Institutionelle Defizite und wachsende Spannungen in der Euro-Zone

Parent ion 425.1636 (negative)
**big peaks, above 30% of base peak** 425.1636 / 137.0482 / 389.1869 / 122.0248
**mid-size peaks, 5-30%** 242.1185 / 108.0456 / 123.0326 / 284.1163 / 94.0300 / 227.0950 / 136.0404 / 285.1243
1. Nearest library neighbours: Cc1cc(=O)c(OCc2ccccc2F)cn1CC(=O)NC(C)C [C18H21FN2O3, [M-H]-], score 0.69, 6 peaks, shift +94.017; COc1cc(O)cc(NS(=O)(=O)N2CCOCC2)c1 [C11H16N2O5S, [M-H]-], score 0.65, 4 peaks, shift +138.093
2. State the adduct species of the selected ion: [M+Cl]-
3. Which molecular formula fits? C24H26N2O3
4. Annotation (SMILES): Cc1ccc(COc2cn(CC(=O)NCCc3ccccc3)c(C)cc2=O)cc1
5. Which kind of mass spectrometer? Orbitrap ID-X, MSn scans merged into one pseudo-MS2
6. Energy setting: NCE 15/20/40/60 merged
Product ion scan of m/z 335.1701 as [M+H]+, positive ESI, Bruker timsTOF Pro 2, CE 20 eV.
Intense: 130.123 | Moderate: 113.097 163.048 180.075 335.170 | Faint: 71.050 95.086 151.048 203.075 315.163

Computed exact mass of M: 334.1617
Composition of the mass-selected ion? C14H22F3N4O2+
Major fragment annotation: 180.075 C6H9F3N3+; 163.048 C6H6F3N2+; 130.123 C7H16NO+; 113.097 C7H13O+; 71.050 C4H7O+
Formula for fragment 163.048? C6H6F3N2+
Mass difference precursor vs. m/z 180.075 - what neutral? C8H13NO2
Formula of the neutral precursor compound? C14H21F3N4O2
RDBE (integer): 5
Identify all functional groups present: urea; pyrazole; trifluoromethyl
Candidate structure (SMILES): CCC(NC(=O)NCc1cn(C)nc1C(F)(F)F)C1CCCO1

The introduction of the Euro was certainly a success. Nevertheless, behind this success one may find some increasing asymmetries and imbalances across member countries, which may undermine the stability of the common currency in the long run. Tensions include the paralysis of fiscal policy, increasing divergence in per capita income, a high volatility of real state prices, and diverging unit labour cost developments. The given forms of macroeconomic coordination seem not to be appropriate to mitigate the problems. Obviously, countries can compete with wage policy only after currencies and their exchange rates were abolished, and the use of fiscal policy has been restricted. In particular, Germany and Austria were successful in competitive wage policy, while countries like Spain, Greece, Portugal, Italy, and also France did not yet use the competitiveness channel. Germany was able to reduce its unit labour costs more than other countries by labour market reforms and higher indirect taxes in replacing social taxes. However, the advantage may proof to be temporary only, for other countries will be forced to follow the German example. Given an ECB inflation target of 2 %, more competitive wage policy in the Euro area might jeopardize the stability of the currency through deflation and higher unemployment. It does not wonder that the discussion on other and new forms of macroeconomic coordination revived recently. This debate does not only include the introduction of a central EU budget with anti-cyclical effects, but also forms of direct and indirect coordination of national wage policies. In any case, it would be useful to oblige national wage policies to obey the common interest of the Union.